FIG. 1 is a schematic diagram of the principal components of an active noise control stethoscope arranged according to principles of a preferred embodiment of the invention.
FIG. 2 is a perspective view of a piezoelectric sensor for use in the stethoscope of FIG. 1.
FIG. 3 is a schematic diagram illustrating the principles of antinoise generation.
FIG. 4 is a block diagram of the processor of FIG. 1.
FIG. 1 is a schematic diagram of the principal components of an active noise control stethoscope constructed in accordance with the principles of a preferred embodiment of the invention.
The two background noise sources which interfere with sound produced by a patient are indicated in FIG. 1 by the reference numerals 1 and 2. These sources are the background noise 1 in the vicinity of the patient and the background noise 2 in the vicinity of the headset.
In order to minimize detection of noise source 1, main sensor 3, which is placed against the patient's body for directly sensing sounds originating therein, has an impedance matched with that of human flesh and mismatched with that of air, so that it is less sensitive to external airborne noise. Instead of a conventional microphone, the preferred main sensor 3 uses a piezoceramic transflexural actuator consisting of a thin layer of piezoelectric material 4 bonded to a thin conductive metal disc 5, which in turn is bonded to a conductive metal cylinder or housing 6 as shown in FIG. 2. Such piezoelectric transflexural disks are manufactured, for example, by Murata Erie North America, Inc. (part No. 7NB-41-25DM-1).
A polyurethane coating or potting 7, for example CONATHANE™ manufactured by Conap, is placed over the active side of this circular flat sensor so that when placed in contact with the patient, the polyurethane coating serves to keep the sensor waterproof and broaden the response of the sensor. Without the polyurethane coating, the piezoceramic sensor would have a sharp resonance frequency, and the physician would only hear a narrow frequency band of the sound in the patient's body. The coating 7 and a gasket 7' conduct heat slowly, and prevent contact of the patient with the metal parts of the sensor, which might otherwise feel uncomfortably cold.
The cylinder or housing 6 is preferably made of brass and includes a first cylindrical cavity 60 to which is attached the perimeter of the circular piezoceramic device by applying a thin layer of conductive epoxy and radio service cement around the perimeter of the cavity ledge. Behind the piezoceramic transflexural element made up of piezoelectric material 4 and metal disc 5 is a second cylindrical cavity 61 which allows the sensor to be displaced back and fourth. As illustrated, the brass housing 6 is wider than the piezoceramic element and metal disc 5 so that when pressed against the patient, the housing closes any direct path for airborne noise to reach the sensor.
In order to connect a shielded cable 62 to the sensor, a cavity 67 is drilled into the side of the cylinder, with an extension 63 and 64 permitting a fine insulated wire 65 to be fed to the piezoceramic disc 4. A metal tube 66 is preferably provided to anchor cable 62 and is dimensioned to fit snugly within a cavity 67 in communication with cavity 63 in order to provide a path to ground via wire 68. A wire from the cable is soldered at 69 to another wire 65. The wire 65 is preferably very thin to avoid transmitting wire vibrations to the sensor which could cause voltage fluctuations.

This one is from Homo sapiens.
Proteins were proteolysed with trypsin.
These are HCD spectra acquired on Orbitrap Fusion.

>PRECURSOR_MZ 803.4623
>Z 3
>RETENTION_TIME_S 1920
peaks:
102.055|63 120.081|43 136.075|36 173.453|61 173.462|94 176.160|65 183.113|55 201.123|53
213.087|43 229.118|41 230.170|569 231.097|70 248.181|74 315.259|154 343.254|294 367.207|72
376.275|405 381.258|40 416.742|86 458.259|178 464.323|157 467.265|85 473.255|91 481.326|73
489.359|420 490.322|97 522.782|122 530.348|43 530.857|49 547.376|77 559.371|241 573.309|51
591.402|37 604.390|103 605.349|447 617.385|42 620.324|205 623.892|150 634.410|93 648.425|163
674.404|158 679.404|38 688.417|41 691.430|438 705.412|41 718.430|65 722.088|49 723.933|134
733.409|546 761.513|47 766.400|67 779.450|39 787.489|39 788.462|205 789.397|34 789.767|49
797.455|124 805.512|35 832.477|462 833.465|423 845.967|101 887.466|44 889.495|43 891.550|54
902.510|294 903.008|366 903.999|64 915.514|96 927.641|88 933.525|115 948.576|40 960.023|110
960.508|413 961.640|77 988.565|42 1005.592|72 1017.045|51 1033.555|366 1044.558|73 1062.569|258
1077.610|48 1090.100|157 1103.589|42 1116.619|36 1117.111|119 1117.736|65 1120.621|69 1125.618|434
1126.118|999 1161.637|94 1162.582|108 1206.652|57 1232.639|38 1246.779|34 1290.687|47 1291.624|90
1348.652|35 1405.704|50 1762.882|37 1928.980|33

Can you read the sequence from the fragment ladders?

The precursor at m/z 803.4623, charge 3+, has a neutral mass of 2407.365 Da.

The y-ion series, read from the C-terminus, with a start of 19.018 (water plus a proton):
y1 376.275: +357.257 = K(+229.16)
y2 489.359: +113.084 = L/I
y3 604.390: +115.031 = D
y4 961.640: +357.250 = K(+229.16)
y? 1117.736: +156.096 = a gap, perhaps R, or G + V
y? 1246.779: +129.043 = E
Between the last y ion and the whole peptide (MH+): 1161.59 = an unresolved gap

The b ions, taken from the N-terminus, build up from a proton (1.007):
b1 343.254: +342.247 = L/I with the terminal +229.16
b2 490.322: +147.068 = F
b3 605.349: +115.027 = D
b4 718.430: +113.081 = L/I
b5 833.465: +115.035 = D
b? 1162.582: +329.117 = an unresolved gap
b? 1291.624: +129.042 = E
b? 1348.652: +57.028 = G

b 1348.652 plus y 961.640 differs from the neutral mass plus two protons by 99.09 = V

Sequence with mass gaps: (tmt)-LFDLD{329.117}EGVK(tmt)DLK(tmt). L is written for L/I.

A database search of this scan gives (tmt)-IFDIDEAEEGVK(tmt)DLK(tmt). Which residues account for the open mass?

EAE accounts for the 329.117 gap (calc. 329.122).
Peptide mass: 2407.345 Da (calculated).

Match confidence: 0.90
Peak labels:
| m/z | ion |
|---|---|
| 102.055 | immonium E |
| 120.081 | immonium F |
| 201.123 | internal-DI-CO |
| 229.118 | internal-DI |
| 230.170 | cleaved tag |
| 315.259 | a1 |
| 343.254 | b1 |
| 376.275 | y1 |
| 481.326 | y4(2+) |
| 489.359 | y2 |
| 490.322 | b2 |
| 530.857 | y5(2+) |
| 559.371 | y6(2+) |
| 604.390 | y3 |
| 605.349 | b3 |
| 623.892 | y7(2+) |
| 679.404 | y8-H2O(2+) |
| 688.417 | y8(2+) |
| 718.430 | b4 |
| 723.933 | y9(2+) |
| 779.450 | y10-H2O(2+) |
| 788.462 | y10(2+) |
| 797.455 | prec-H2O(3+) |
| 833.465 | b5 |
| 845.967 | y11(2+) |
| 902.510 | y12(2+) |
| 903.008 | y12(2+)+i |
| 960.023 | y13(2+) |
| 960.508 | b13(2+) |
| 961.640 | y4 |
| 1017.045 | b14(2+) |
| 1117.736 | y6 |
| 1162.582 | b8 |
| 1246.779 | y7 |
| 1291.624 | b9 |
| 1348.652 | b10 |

An identical second sensor, sensor 8, is placed adjacent the first sensor 3. For example, in the illustrated embodiment, sensor 8 is integrated into housing 6 by providing symmetric cavities 80 and 81, metal disc 82, piezoceramic disc 83, polyurethane potting 84 and connecting wire 85 in extension 86 of cavity 63, although sensor 8 could also be provided separately. For purposes of providing a reference signal for noise cancellation, sensor 8 must be placed near the point where the stethoscope makes contact with the patient, but not in contact with the patient's body, so that it measures only the external noise 1 in the vicinity of the main sensor, rather than sounds made by the patient's body itself. A third identical sensor 9 is placed on the patient's body away from the source of the sounds of interest to the physician or paramedic using the stethoscope, generally the patient's heart and lungs, in order to detect background sounds which have coupled to the patient's body, for example through a stretcher.
In a variation of the above, sensor 8 may be in the form of a small conventional microphone rather than a piezoceramic transflexural actuator. Although such a microphone would be more susceptible to external airborne noise in the vicinity of the stethoscope sensor, the substitution alleviates the problem of loud noises being created when sensor 8 is accidentally tapped. The increased susceptibility to external noise can be alleviated by filtering the output of the microphone to detect only those frequency bands detected by the main sensor 3.
Sensors 8 and 9 serve as reference signal sources for digitally removing noise 1 that main sensor 3 detects. The time varying voltages output by sensors 3, 8, and 9 are digitized and processed by digital signal processor (DSP) 10, as will be described in more detail below, the output being used to drive the speakers 11 (only one of which is shown) in the earcups or earmuffs 12 of a helmet or headset 13. The digital signal processor 10 uses an LMS algorithm to correlate the detector signal from sensor 3 with the signals from sensors 8 and 9, which can then be subtracted to remove the effects of the background noise detected by those sensors. A description of a suitable LMS algorithm may be found in Widrow and Stearns, Adaptive Signal Processing, Prentice Hall Inc., 1985, pages 288-294, 303, and 329-337.